George Howell Is Back In The Coffee Game
I started my day on Friday in a brand new coffee house not far from the WBUR studios.
We take this for granted now, but remember when we lived in a world where a decent cup of coffee was pretty much unavailable? We’re talking pre-Starbucks. And it wasn’t that long ago when you couldn’t really find a decent coffee bean or espresso anywhere around Boston.
Coffee connoisseur George Howell remembers Boston before coffee culture hit.
“It was a complete wasteland,” he says.
Howell, the owner of the new George Howell Coffee shop in Newtonville, was the first to introduce specialty coffee — real coffee — to this part of the world. Back in 1975 he opened the Coffee Connection in Harvard Square — remember that? It expanded to a chain of 24 stores around the northeast, until he sold out to a then new and growing company called Starbucks.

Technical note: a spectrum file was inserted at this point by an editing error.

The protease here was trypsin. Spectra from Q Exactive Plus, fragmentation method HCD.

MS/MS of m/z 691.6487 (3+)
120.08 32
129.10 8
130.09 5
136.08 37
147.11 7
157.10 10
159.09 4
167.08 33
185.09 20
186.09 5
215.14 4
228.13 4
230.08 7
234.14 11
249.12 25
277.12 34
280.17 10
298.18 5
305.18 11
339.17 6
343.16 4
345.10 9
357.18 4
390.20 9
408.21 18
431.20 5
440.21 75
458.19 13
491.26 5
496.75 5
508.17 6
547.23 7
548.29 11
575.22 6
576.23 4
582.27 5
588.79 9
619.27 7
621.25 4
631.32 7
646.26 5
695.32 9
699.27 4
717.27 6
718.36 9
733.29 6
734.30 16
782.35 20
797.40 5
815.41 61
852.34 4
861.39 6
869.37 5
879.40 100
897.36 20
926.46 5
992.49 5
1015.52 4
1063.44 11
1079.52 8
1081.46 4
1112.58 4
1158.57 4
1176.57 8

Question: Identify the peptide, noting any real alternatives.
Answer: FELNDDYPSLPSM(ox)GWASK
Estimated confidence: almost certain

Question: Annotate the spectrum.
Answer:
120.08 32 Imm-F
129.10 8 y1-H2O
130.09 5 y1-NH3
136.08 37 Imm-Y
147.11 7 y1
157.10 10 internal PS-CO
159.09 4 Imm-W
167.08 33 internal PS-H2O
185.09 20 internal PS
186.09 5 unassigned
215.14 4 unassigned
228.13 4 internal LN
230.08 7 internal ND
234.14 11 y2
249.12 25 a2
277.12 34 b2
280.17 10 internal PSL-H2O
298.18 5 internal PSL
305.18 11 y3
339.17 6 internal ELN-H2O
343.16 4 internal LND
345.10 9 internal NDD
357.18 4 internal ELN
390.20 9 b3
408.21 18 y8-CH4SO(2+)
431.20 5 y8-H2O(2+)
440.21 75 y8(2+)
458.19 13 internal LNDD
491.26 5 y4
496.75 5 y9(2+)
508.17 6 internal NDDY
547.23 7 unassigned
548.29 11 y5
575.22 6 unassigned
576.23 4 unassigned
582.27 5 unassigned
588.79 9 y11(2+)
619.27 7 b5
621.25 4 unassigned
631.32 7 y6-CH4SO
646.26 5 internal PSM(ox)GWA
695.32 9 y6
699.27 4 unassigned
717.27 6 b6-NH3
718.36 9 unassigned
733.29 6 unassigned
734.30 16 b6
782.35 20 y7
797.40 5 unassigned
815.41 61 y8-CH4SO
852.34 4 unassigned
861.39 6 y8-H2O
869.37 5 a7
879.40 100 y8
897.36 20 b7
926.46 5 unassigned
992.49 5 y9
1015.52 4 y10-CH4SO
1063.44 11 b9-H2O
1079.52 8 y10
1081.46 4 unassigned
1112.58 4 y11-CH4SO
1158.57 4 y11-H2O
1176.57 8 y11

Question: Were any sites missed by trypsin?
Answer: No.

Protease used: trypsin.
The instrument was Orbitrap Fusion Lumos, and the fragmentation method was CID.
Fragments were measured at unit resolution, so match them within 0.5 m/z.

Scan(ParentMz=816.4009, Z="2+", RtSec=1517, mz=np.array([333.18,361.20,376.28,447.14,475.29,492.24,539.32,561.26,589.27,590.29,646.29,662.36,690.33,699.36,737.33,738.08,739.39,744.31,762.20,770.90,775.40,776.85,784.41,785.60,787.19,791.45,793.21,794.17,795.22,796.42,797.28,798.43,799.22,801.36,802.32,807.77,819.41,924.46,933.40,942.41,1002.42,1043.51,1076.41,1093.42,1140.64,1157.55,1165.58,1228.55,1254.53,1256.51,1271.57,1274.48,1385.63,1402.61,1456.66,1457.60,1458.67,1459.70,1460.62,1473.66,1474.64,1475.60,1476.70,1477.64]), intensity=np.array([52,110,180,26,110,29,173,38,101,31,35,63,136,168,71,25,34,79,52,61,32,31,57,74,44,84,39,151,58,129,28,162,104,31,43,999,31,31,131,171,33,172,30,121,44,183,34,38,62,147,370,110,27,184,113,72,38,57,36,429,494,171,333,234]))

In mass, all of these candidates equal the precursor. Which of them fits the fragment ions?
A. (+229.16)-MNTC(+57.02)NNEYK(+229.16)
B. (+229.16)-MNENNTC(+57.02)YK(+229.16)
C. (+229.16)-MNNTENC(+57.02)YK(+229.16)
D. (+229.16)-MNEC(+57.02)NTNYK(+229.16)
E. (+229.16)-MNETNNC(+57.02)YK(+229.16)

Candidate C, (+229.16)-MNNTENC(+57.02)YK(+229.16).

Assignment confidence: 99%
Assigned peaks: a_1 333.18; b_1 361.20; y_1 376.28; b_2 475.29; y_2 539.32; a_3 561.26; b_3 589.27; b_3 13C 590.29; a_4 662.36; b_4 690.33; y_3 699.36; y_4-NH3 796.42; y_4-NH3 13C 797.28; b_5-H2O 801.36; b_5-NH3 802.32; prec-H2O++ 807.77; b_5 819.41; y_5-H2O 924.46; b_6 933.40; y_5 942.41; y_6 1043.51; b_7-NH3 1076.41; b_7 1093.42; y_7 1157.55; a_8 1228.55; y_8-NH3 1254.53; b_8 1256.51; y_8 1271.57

“It was a very emotional decision,” he remembers. “The headlines were David versus Goliath.”
Howell worked for Starbucks for a time, but then went his own way — searching the world for the best coffee — promoting single growers — and eventually establishing his own roastery in Acton. Now, he’s back in the retail game — still talking about coffee the way a French vintner talks about a fine Chateau Neuf de Pape. And recalling those early days when Boston was a coffee desert.
- George Howell, founder and CEO, George Howell Coffee.
Other stories from this show:
WBUR's Sacha Pfeiffer is co-hosting Radio Boston while Meghna Chakrabarti is on maternity leave.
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